15 / 1 / 2016 4.08pm
The first major evaluation of the NHS Health Check in England was published yesterday in BMJ Open. This study was led by Queen Mary University over a four year period from 2009-2013.
It found that the NHS Health Check is effectively identifying people at risk of developing cardiovascular disease. A conservative estimate, based on medical treatment received by those at highest risk, suggests that over the first five years of the programme, at least 2,500 people would have avoided a heart attack or stroke.
The NHS Health Check is a nationwide programme to help prevent heart attacks and strokes by offering a free check to all eligible adults aged 40-74.
The programme also helps patients to review their behavioural factors, such as smoking, inactivity, harmful drinking and obesity and offers professional advice and referral to lifestyle services to support behaviour change. It may also help detect undiagnosed serious conditions as people having the check were much more likely to have their major risk factors recorded than those receiving routine care.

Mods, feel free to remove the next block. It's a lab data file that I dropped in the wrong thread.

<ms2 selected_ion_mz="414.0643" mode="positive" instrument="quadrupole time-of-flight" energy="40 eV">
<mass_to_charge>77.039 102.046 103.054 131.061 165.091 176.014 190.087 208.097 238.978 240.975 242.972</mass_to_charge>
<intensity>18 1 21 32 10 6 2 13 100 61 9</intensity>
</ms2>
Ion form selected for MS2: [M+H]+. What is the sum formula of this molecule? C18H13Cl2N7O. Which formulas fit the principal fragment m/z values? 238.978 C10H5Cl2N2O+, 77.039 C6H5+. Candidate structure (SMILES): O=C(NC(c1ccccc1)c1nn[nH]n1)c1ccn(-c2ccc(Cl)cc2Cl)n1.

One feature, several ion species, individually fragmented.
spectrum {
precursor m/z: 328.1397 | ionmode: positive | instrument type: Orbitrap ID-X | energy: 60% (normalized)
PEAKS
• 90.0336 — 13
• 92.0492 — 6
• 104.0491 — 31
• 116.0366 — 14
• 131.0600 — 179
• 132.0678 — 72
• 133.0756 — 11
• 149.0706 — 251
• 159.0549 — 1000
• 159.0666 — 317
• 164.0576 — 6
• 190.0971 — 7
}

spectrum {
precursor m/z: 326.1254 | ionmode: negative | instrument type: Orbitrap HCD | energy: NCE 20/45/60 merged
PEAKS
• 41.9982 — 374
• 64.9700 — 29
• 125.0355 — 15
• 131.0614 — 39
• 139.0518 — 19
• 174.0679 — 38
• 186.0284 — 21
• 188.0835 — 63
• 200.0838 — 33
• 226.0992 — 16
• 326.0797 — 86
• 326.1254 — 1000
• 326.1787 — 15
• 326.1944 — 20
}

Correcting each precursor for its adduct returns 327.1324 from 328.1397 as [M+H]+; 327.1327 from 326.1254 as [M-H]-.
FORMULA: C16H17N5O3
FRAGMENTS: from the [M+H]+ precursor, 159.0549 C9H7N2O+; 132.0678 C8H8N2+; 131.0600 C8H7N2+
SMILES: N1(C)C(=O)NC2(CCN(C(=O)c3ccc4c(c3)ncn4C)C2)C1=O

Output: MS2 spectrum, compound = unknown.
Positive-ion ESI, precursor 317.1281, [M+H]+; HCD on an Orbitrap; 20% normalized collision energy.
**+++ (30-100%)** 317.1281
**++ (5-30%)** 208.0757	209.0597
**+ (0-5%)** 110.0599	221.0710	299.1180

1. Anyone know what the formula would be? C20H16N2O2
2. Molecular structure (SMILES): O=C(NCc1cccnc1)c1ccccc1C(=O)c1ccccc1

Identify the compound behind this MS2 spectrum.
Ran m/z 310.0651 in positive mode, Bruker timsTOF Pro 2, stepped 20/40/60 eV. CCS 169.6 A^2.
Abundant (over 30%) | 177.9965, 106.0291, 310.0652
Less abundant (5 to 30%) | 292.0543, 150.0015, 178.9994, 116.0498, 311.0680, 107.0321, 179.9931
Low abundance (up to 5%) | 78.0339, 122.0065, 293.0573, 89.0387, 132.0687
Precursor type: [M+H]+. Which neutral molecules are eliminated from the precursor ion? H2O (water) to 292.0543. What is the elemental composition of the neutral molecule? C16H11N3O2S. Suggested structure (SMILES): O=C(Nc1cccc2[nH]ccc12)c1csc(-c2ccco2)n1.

Some key findings of the report show that referral rates to lifestyle services were:
- twice as high for smokers,
- three-to-four times as high for people with obesity,
- and six times higher for people with hazardous drinking than for those not receiving the health check.
The NHS Health Check is being rolled out cross 12 NHS organisations for their staff, as part of NHS England’s offer for workplace wellbeing, and is being evaluated this year. Find out more about the NHS England offer for workplace wellbeing.
Read the full report about NHS Health Checks from BMJ Open.